• The second, and arguably, the more important action that Nicholas takes in this chapter is at the very end, where he steps up again and accepts Smike – not just as a friend, but as his “charge”. It is this moment – more important than the protection from Squeers (which is an action of only a few moments in Nicholas’s life), which is the more life-changing action of taking someone as a charge for his lifetime. He’s not just making a friend; he’s taking on a lifetime responsibility for someone who’s utterly dependent on him as a child to a parent. Adopting Smike, Nicholas takes on the role of parent. This scene where Nicholas extends his hand (and his life) to Smike is perhaps the most important in the book.

Chapter 14         

In Chapter 14, we’re introduced to a new family. Mrs. Kenwigs married for love but below her “class” (she was from a “genteel family”). Doing this, marrying Mr. Kenwigs, was a gamble for her. How does that piece of speculation work out for their family, and how are their children affected by it? As we follow their story, Dickens is laying the ground for another speculative love and marriage in the making here.

Mr. Lillyvick reminds us of another uncle [Ralph] who is either expected to do something for his nephews/nieces. In order to earn that assistance from him, Mr. & Mrs. Kenwigs must theatrically shower Lillyvick with flattery, and more than that, they have to use their children to ingratiate and influence their well-positioned, well-capitalized patron. The children are being taught, as Ralph was by his mother, what is important in life – power and riches.

13 Comments

  1. Thank you so much for sharing these marvelous reflections, Marnie!!! You definitely gave me new insight, & I’m looking forward to rereading it more slowly, and add to the conversation. 🙂 Of course, LOVE that you refer to the RSC Nickleby, too 🙂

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    1. Thank you so much, Rachel, for all of your warm encouragement and for helping me to get started on WordPress and working to get my post ready and to publish it for me. As a newbie, I’m still struggling with getting used to WordPress, so I hope everyone will be patient with me.
      Marnie F.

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  2. “Godfrey Nickleby weds an old flame out of “mere attachment”, as she does him. So “two people who cannot afford to play cards for money, sometimes sit down to a quiet game for love.” Is Dickens suggesting that it is better to marry for money (that is, someone who is in a good position to provide security for a family) than for love (which brings in the speculation of uncertainty and instability in being able to provide for the family)?”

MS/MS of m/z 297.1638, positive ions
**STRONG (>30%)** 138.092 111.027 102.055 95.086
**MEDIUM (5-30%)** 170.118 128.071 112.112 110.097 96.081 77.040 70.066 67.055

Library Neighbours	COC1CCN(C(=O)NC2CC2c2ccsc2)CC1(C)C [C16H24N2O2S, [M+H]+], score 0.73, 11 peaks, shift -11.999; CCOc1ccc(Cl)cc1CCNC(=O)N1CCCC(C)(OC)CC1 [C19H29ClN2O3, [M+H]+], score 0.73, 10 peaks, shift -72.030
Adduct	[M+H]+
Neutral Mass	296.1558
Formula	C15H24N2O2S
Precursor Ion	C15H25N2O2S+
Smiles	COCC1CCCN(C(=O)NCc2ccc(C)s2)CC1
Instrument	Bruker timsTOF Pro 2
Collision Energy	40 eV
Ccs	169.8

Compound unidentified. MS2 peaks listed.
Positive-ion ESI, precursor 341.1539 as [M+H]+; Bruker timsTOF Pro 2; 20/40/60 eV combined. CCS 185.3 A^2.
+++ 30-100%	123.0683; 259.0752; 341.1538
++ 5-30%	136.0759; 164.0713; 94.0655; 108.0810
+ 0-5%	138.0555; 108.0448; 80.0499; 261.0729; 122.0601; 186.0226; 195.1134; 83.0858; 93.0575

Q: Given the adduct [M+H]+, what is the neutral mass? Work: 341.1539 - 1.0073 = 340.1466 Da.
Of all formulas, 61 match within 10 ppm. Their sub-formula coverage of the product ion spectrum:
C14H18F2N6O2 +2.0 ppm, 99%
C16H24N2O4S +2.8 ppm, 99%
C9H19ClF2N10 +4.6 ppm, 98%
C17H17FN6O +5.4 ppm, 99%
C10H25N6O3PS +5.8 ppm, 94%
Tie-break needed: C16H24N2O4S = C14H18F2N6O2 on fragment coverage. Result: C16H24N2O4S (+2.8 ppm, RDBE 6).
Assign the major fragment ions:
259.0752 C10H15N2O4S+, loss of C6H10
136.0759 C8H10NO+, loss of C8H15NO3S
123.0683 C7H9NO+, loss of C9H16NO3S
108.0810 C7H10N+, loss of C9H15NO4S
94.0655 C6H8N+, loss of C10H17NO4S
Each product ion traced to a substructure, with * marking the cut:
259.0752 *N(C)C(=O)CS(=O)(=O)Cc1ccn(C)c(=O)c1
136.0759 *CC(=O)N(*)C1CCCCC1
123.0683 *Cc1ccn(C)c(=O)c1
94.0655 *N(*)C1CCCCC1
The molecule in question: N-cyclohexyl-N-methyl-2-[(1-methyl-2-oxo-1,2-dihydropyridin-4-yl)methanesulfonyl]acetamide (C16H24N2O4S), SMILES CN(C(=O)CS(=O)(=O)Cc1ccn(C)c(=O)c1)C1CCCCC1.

I always interpreted that line as being ironic.

    I also interpreted Ralph as blackmailing Squeers into hiring Nicholas, implying he’d tell people the truth about how Dorker died if he didn’t.

    I just thought I’d mention that the movie, The Man Who Invented Christmas, features Dickens’s mother, though she doesn’t do much, and it did a great job making her seem like a real, non-caricatured version of Mrs. Nickleby. Same with Dickens’s father and Micawber.

    Since we’ve discussing the “theatricality” of Nicholas Nickleby, among of other things, I thought I’d mention that the opening credits for the 2002 movie adaptation are a great nod to this. They show a Victorian dolls’ theater with dolls of the characters in the story, who appear when their actors are credited. They also show prop shoes when the costume designer is being credited, a cardboard bag of money for the producers, etc. It’s really clever.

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    1. Stationmaster,

      “I always interpreted that line as being ironic.” That’s how it struck me too at first. I did come to feel that it connected to the larger context of the speculative theme that I think Dickens was getting at in the chapter, and in the book itself. A great line, isn’t it?

      Ralph blackmailing Squeers with Dorker’s death. Oh, I like that idea. I’m influenced by the sight in my mind of the RSC’s Squeers pocketing money from Ralph, but yes – wouldn’t such blackmail be just like Ralph. I can see that alternative scenario. All we know is that Ralph did something to influence Squeers to take Nicholas – money or blackmail would be Ralph’s usual weapons of leverage.

      I haven’t seen “The Man Who Invented Christmas” yet but I look forward to doing so. I have seen the 2002 Nickleby adaptation and remember fondly that opening credit sequence, perhaps my favorite part of it. I’ll have to re-watch to catch the prop shoes and money bag, which I don’t remember seeing. A love little details like that – thanks!
      Marnie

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      1. There’s arguably a problem with my blackmail interpretation. We learn later (way later) in the book that the boy’s death benefited a client of Ralph’s, so if the truth came out, it would be really bad for him too. But I can see Squeers deciding it’s not worth the risk.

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    2. “We learn later (way later) in the book that the boy’s death benefited a client of Ralph’s, so if the truth came out, it would be really bad for him too. ”